• Russell

          November 4, 2018 at 7:34 am

          You are wrong Simon. Overcooked and over-eaten meat is as big a problem with regards to obesity and diabetes as sugar and all the other poisons sold by supermarkets. Over-cooked meat has very little nutrition as the heat kills all the vitamins.

          Inuits, traditional African tribes and populations from all across the world ate raw or fermented meat which enabled the vitamin C and everything else nutritional to remain, and also predigested the meat so that it wasn’t a burden to the body’s digestive system. This was the attributable reason for these people’s stamina. “Nourishing Traditions” .. pages 26-35, 47, 231-242.

          Shackleton’s final expedition to the Antarctic was a comedy of errors as a result of not heeding the whalers’ warnings that year of extra ice, and pig-headed Britishness, unlike Amundsen’s triumphal expedition to the South Pole whose provisions included preserved meat which had vegetables and oatmeal in it.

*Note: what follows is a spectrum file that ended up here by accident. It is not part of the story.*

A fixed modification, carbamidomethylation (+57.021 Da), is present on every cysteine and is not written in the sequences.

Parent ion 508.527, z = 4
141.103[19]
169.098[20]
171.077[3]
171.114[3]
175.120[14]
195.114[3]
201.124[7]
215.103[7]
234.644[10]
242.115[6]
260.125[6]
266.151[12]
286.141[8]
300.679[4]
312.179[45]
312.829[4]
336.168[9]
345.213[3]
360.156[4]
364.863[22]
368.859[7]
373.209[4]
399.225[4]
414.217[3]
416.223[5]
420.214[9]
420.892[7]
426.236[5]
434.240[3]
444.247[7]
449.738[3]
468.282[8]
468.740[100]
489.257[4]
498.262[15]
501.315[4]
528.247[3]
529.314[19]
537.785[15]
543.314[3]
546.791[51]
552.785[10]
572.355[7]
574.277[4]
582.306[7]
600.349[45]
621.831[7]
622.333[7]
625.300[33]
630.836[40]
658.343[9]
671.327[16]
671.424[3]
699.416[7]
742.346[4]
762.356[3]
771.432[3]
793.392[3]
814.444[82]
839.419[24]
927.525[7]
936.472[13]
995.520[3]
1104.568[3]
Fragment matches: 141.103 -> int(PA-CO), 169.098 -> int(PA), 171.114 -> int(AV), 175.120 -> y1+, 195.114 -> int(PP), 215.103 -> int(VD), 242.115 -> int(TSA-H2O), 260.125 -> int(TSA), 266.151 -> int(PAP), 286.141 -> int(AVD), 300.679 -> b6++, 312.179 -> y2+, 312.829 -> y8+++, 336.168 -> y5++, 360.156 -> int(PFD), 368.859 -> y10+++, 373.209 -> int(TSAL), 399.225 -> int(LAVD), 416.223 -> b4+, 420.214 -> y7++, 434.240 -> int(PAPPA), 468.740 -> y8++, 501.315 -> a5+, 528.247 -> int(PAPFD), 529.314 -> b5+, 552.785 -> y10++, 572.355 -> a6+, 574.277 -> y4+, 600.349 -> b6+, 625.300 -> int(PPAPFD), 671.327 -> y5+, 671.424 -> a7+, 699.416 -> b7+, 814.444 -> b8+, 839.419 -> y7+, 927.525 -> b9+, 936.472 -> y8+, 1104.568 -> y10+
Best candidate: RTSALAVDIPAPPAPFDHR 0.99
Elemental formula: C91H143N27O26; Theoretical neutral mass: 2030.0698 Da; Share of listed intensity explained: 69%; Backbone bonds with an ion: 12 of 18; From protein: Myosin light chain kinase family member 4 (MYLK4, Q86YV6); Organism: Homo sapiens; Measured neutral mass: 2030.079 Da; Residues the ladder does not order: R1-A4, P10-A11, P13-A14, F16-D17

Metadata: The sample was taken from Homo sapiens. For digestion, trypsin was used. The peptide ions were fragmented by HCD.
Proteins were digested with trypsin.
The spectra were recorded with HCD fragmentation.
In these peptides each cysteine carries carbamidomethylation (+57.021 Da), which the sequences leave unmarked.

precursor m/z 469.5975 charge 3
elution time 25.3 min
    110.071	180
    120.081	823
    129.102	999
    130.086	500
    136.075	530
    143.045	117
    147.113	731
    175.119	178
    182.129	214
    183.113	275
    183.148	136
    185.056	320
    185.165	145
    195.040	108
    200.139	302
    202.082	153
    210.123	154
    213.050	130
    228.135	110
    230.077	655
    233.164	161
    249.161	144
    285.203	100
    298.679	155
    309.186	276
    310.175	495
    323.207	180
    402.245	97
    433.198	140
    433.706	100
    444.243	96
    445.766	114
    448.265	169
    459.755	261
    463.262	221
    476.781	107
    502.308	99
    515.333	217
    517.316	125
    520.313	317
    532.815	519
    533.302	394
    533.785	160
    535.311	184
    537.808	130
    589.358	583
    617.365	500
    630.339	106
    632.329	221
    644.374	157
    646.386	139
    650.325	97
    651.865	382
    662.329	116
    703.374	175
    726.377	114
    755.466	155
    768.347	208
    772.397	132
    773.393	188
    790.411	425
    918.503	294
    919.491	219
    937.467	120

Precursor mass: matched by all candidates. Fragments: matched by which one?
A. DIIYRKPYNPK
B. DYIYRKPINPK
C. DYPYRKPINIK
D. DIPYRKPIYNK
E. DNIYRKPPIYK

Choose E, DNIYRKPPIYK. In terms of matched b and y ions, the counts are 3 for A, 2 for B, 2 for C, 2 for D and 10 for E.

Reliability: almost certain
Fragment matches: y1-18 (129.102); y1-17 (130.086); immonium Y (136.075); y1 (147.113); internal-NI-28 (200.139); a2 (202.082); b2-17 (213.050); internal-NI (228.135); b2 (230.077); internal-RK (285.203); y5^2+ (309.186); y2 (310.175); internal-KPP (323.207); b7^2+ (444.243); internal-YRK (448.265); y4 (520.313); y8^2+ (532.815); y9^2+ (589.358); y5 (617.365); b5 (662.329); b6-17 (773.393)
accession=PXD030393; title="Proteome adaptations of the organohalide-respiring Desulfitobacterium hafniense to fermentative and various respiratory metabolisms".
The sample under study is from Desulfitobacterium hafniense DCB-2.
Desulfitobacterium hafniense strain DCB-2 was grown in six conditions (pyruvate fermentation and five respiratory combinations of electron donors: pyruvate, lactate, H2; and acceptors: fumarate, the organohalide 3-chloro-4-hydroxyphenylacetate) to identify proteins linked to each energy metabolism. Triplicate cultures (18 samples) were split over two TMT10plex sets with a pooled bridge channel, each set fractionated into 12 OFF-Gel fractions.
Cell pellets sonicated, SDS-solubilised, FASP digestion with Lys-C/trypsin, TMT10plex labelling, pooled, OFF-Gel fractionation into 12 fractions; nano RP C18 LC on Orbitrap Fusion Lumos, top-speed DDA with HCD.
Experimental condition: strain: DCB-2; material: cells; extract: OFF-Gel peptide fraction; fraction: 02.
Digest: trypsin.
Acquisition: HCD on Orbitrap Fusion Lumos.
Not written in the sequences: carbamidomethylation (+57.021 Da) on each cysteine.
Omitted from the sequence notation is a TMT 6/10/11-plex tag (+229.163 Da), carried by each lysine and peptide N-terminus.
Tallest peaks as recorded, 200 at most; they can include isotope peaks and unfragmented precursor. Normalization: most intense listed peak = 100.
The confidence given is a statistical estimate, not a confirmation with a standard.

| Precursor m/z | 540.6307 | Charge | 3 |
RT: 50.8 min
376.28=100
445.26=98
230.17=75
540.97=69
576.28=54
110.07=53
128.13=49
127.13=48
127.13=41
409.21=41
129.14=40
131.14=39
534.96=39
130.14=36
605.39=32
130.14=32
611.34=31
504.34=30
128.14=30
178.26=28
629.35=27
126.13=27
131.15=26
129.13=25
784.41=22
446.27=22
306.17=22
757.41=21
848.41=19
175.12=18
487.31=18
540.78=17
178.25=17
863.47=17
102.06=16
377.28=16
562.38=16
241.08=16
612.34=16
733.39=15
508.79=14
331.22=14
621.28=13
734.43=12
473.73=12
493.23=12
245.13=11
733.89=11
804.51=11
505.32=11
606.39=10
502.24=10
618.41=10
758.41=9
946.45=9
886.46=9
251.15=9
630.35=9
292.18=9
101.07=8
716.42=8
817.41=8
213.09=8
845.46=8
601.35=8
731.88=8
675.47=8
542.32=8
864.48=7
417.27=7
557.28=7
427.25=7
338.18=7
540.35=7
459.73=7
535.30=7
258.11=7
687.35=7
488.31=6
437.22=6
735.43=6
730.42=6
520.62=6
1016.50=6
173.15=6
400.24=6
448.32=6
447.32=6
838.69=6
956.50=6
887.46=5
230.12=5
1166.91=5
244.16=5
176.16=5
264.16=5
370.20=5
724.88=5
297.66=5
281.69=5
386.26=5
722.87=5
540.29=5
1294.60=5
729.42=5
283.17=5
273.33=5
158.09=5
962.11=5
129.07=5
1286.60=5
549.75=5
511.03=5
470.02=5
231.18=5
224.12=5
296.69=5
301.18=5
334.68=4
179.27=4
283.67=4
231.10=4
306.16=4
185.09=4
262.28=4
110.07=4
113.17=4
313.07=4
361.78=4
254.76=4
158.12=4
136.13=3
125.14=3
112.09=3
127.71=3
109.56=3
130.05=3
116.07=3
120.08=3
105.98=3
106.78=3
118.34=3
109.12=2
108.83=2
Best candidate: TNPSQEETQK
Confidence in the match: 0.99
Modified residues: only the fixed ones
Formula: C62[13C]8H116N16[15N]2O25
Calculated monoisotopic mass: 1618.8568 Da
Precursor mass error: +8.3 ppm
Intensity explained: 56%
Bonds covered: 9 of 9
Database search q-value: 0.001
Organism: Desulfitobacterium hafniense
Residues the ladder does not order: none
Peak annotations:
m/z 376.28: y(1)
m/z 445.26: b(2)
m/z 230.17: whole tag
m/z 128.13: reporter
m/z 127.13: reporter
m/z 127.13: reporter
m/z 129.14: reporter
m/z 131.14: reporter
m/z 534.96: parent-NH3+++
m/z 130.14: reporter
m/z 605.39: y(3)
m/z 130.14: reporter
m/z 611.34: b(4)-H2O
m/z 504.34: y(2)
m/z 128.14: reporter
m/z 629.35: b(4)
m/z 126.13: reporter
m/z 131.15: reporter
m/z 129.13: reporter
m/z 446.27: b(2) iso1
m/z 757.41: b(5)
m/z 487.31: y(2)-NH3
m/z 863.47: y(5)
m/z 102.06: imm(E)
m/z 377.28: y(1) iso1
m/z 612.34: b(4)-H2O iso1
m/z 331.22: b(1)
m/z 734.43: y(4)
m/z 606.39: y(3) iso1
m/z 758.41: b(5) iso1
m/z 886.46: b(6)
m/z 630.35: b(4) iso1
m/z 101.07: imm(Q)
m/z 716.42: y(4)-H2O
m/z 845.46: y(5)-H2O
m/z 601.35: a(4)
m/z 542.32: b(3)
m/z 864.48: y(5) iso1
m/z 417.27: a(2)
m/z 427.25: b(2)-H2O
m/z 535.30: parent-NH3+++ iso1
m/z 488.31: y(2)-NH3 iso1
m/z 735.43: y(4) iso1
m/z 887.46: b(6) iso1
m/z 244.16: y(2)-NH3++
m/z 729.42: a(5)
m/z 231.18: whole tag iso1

As they say, the proof is in the pudding. I suggest you read Amundsen’s journals in the book “The South Pole” to see how it’s done properly.

          The protein in animal products available today is largely indigestible, and over-cooking it kills off whatever is left.

          I’d like to see actual statistical facts about shearers’ lifespans if you could provide them.

          I know of cattle station owners who have had most of their entire gall bladders removed, or all, because they’ve been so rotted by their meat, meat, meat diets.

          Anyway, why are you pouring scorn on the third of Britons who want to try to be healthier?

          You may as well not eat any meat if it’s of no nutritional value. Grow or catch your own, and prepare it accordingly to be nutritious and of benefit. For example, instead of cooking fish try cutting it into 1″ cubes, then cover them in a jar with natural apple cider vinegar. Toss in a few peppercorns, herbs and spices or whatever, and put it in the fridge to eat raw the next day.